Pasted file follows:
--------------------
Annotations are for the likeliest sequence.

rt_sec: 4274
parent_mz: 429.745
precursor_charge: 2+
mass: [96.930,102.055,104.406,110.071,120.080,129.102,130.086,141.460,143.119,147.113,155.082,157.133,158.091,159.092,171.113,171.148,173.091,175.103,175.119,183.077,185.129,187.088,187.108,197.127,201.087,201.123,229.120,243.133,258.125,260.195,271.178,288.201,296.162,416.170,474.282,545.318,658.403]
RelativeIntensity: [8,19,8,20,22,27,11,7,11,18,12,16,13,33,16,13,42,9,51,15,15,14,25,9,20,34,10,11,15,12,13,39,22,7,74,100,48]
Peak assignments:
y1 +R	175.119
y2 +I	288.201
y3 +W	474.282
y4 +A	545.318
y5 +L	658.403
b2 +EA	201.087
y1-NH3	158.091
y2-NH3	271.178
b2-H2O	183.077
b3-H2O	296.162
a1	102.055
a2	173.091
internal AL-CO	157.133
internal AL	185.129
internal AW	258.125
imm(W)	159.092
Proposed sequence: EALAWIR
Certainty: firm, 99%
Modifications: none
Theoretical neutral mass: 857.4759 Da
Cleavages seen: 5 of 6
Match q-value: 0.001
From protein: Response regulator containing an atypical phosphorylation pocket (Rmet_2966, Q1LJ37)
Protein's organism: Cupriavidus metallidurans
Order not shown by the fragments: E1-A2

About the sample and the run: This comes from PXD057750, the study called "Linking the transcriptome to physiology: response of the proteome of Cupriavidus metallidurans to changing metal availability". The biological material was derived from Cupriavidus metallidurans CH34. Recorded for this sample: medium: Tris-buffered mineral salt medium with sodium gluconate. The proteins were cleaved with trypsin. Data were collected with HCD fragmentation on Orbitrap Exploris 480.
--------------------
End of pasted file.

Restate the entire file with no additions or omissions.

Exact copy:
Annotations are for the likeliest sequence.

rt_sec: 4274
parent_mz: 429.745
precursor_charge: 2+
mass: [96.930,102.055,104.406,110.071,120.080,129.102,130.086,141.460,143.119,147.113,155.082,157.133,158.091,159.092,171.113,171.148,173.091,175.103,175.119,183.077,185.129,187.088,187.108,197.127,201.087,201.123,229.120,243.133,258.125,260.195,271.178,288.201,296.162,416.170,474.282,545.318,658.403]
RelativeIntensity: [8,19,8,20,22,27,11,7,11,18,12,16,13,33,16,13,42,9,51,15,15,14,25,9,20,34,10,11,15,12,13,39,22,7,74,100,48]
Peak assignments:
y1 +R	175.119
y2 +I	288.201
y3 +W	474.282
y4 +A	545.318
y5 +L	658.403
b2 +EA	201.087
y1-NH3	158.091
y2-NH3	271.178
b2-H2O	183.077
b3-H2O	296.162
a1	102.055
a2	173.091
internal AL-CO	157.133
internal AL	185.129
internal AW	258.125
imm(W)	159.092
Proposed sequence: EALAWIR
Certainty: firm, 99%
Modifications: none
Theoretical neutral mass: 857.4759 Da
Cleavages seen: 5 of 6
Match q-value: 0.001
From protein: Response regulator containing an atypical phosphorylation pocket (Rmet_2966, Q1LJ37)
Protein's organism: Cupriavidus metallidurans
Order not shown by the fragments: E1-A2

About the sample and the run: This comes from PXD057750, the study called "Linking the transcriptome to physiology: response of the proteome of Cupriavidus metallidurans to changing metal availability". The biological material was derived from Cupriavidus metallidurans CH34. Recorded for this sample: medium: Tris-buffered mineral salt medium with sodium gluconate. The proteins were cleaved with trypsin. Data were collected with HCD fragmentation on Orbitrap Exploris 480.